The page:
|CCTV footage of
Scene of crime: The bus (DL 1PC 0149), where the December 16 gang rape was committed, is parked in front of Saket police station in south Delhi. (Picture by Prem Singh)
Telltale clues: The rapists had tried to wipe the evidence off but forensic experts found strands of hair, bloodstains on the floor and curtains, and other evidence
Trial run: During the trial, the
police drove the bus four times to the fast-track court for the judge step onto the compound and examine the vehicle
Return trip: After the owner
applies to the court to get the bus
back, it will be returned to him,
an officer said
New Delhi, Sept. 12: Constable Lakhwinder Singh, with a clean-cut look and aquiline nose, has earned the right to a deerstalker hat and a pipe for he has virtually done a Sherlock Holmes.
The five-foot-nine, well-built cop in his late 30s saved Delhi police’s face in the hours after the December 16 gang rape, his deductive powers and hawk eyes providing the breakthrough that led to the culprits’ arrest within a day of the crime.
Lakhwinder, who drives assistant commissioner Kulwant Singh’s official car, identified the bus inside which the victim was brutalised by scanning CCTV footage from roadside guesthouses and putting two and two together.
An initiative the police had taken about five years ago —asking buildings with CCTVs to have one of them facing the street to help catch terrorists — had paid dividends.
Lakhwinder’s grateful superiors are singing his praises and crediting him with saving their jobs, but the man himself remains unassuming.
“I merely did my duty. Now I feel good that the perpetrators have been held guilty by the court,” he told The Telegraph.
“He should be given the entire credit; his presence of mind helped us crack the case so fast,” a special commissioner said, requesting anonymity.
“He saved the jobs of several seniors — we were under tremendous pressure following the widespread protests.”
The officer said Lakhwinder’s contribution had so far not been officially acknowledged “as everybody was busy preparing the chargesheet and attending the day-to-day trial”. He said the constable was sure to be rewarded after things had settled down.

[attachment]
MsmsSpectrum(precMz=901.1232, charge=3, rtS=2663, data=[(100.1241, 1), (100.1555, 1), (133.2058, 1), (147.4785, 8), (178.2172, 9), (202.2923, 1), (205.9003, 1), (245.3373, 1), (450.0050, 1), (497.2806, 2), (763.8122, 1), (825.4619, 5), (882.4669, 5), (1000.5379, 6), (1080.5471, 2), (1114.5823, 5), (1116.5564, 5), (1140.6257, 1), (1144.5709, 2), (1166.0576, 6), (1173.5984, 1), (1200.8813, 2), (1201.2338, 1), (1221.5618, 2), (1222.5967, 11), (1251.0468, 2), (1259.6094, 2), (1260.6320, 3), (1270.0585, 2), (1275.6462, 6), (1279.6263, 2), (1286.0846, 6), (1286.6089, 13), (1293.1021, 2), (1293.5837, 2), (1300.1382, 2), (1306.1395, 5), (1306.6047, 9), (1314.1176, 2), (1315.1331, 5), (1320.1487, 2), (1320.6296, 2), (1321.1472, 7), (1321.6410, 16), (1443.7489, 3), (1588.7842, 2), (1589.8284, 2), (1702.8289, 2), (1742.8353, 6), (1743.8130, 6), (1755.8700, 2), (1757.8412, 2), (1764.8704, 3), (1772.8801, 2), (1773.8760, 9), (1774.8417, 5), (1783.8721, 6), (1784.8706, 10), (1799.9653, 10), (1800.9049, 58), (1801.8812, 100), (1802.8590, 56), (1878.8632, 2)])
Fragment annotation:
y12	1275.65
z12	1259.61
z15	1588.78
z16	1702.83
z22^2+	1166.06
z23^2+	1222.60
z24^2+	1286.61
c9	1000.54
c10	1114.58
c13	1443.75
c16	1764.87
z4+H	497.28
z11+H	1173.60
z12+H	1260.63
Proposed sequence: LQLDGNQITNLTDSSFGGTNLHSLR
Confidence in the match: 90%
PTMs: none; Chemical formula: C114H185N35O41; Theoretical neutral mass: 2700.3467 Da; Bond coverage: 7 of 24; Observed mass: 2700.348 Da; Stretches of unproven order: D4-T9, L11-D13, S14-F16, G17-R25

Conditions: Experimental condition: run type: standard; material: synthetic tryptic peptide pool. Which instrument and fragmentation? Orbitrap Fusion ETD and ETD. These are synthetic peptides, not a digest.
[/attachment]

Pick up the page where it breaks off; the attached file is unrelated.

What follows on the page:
Based on statements by the victim’s male friend, 30 police teams had been formed in the early hours of December 17 to trace the bus and arrest the six accused.
“It was a challenge for all of us. We had no clues and, initially, it was proving to be a wild goose chase,” said Kulwant, the assistant commissioner and Lakhwinder’s boss.
“I went to Safdarjung Hospital with Lakhwinder and spoke to the victim’s male friend around 1.50am.”
They learnt that it was a white luxury bus with green-and-gold stripes along the middle and orange curtains behind dark-glass windows. The young man also provided details of the route and the time.
Kulwant set out in search of the bus, with Lakhwinder at the wheel of his car. They drove towards the Mahipalpur flyover near which the victim and her friend had been thrown off the moving bus. In between, they stopped and checked four white buses but none matched the description.
So they decided that scanning CCTV footage from the many guesthouses dotting the highway was the only option.
“After checking footage from several guesthouses for over five hours, Lakhwinder noticed a white bus, carrying the label ‘Yadav Travels’, heading towards Gurgaon at 9.34pm. He saw the same bus returning at 9.53pm,” the assistant commissioner said.
Lakhwinder alerted his boss, who was scanning CCTV tapes at another guesthouse. For a moment the subordinate turned Holmes and the boss, Dr Watson.
“I rushed back to him and asked how he could be so sure that this was the bus we wanted. Lakhwinder said confidently that the hubcap on the back tyre was missing on each side (he saw a different side each time) — so it was likely the same bus.”
The victim’s male friend had told them the bus had turned back a little distance from the Mahipalpur flyover, deciding it would be too risky to stop at the toll plaza.
“I immediately informed my seniors and showed a recording of the footage to the victim’s friend, who confirmed it was the same bus,” Kulwant said.
An alert sent to all police stations led to the identification of three travel agencies with “Yadav” in their name. After the two operating from Gurgaon threw up blanks, the owner of the third, in Noida, recognised the bus.
It had been chartered to a school. Its driver Ram Singh and his helpers and friends had taken it out for a spin on the night of the crime.
The police tracked down Ram, who later committed suicide in Tihar Jail. His interrogation led to the arrest of the other five. Forensic evidence supported the prosecution’s case.